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Algorithms to solve and features to characterise TSP problems.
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salesperson: Comprehensive Collection of Functions for Solving and Analyzing Travelling Salesperson Problems in R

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The Travelling Salesperson Problem (TSP) is one of the most popular combinatorial optimization problems. Given a graph with pairwise distances between the nodes the problem is to find a shortest travelling tour which starts in a starting node, visits each node exactly once and returns back to the start. Despite its fairly easy problem formulation the TSP is unfortunately NP-hard and we do not know whether an exact deterministic polynomial time algorithm to solve it efficiently exists. However, in practise the TSP can be solved to optimality or at least close to optimality by means of sophisticated state-of-the-art heuristics, e.g., LKH [1, 2] or EAX [5, 6].

These local search algorithms work well and partly theoretical results on their performance exist, but how they cope with problems at hand in practise is barely known. In the past decade a lot of scientific effort was spent on learning the actual behaviour of these algorithms.

Following the no-free-lunch theorem for optimization there is no single best solver, i.e., a solver which operates best on each problem instance. Instead the performance can vary significantly. It is therefore desirable to set up a portfolio of TSP solvers and - given a problem instance at hand - choose the solver which most probably will operate best on it within the scope of Algorithm selection (AC).

This package implements methods to compute characteristic properties, the socalled (instance) features, of TSP instances, e.g., the average edge costs, the angle between a node and both of his nearest neighbor nodes etc. This features can be used to fit performance models and apply machine learning algorithms in the AC context. The package furthermore offers an R interface to a set of - mostly inexact - TSP solvers. Currently the following algorithms can be applied.

Delegated to TSP package:

  • Repetitive Nearest-Neighbor
  • {Nearest, Farthest, Cheapest, Arbitrary}-Insertion
  • Exact CONCORDE solver [3]
  • 2-Opt

The following two solvers are the current state-of-the-art in inexact TSP solving (see [1]). However, both are available for research only and need to be requested.

  • LKH+restart [1, 2, 4]
  • EAX+restart [4, 5, 6]


[1] Helsgaun, K. (2000). An effective implementation of the lin-kernighan traveling salesman heuristic. European Journal of Operational Research, 126:106–130.

[2] Helsgaun, K. (2009). General k-opt submoves for the LinKernighan TSP heuristic. Mathematical Programming Computation, 1(2-3):119-163.

[3] Applegate, D. L., Bixby, R. E., Chvatal, V., and Cook, W. J. (2007). The Traveling Salesman Problem: A Computational Study. Princeton University Press, Princeton, NJ, USA.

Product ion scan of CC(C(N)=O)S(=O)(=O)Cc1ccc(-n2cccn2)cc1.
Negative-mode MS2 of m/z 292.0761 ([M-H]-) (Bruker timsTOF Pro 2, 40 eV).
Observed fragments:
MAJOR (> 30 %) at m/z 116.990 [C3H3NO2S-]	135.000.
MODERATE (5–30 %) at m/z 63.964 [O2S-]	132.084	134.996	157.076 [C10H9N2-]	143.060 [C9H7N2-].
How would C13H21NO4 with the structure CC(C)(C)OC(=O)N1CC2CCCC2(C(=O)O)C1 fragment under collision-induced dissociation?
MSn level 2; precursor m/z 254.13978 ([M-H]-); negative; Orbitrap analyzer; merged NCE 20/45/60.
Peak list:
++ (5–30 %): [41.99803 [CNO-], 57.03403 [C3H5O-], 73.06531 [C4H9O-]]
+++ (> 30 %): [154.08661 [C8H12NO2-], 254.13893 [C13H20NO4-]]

[4] Kotthoff, L., Kerschke, P., Hoos, H., and Trautmann, H. (2015). Improving the State of the Art in Inexact TSP Solving using Per-Instance Algorithm Selection. In LION 9, pages 202-217.

[5] Nagata, Y. and Kobayashi, S. (1997). Edge assembly crossover: A high-power genetic algorithm for the travelling salesman problem. In Bäck, T., editor, Proceedings of the Seventh International Conference on Genetic Algorithms (ICGA97), pages 450-457, San Francisco, CA. Morgan Kaufmann.

[6] Nagata, Y. and Kobayashi, S. (2013). A powerful genetic algorithm using edge assembly crossover for the traveling salesman problem. INFORMS Journal on Computing, 25(2):346-363.


As a simple example we run the nearest-neighbour heuristic on a randomly genrated clustered TSP instance with 300 nodes distributed among three clusters and print/plot the result.



x = generateClusteredNetwork(n.points = 200L, n.cluster = 3L)
res = runSolver("nn", x)
print(autoplot(x, path = res$tour, close.path = TRUE))

In order to run the exact CONCORDE TSP solver we first need to download the executable for our operating system. Say, the path to the executable is /path/to/concorde (on a linux system) or C:/path/to/concorde (on a windows system). We need to pass this path to runSolver in order to call CONCORDE.

res = runSolver("concorde", x, solver.path = "/path/to/concorde")
print(autoplot(x, path = res$tour, close.path = TRUE))


Currently there is only this developement version of salesperson. To install the current developement version of the package, install the devtools package by Hadley Wickham, load it and type the following line to a R session:


Contributing to salesperson

Please address questions and missing features about the salesperson package to the maintainer Jakob Bossek Found some nasty bugs? Please use the issue tracker for this. Pay attention to explain the problem as good as possible. At its best you provide an example, so I can reproduce your problem.

Contributions to this software package are welcome via pull requests and will be merged at the sole discretion of the author.

Related R Packages

  • The TSP package offers an interface to sevaral heuristics and the Concorde solver. All its methods are interfaced by salesperson.

  • The TSP may be tackled by evolutionary algorithms. Thus, packages ecr or GA may be used to solve the problem.

  • Given an adequate formulation as an integer linear program (ILP) the TSP may be solved using, e.g., the lpSolve package.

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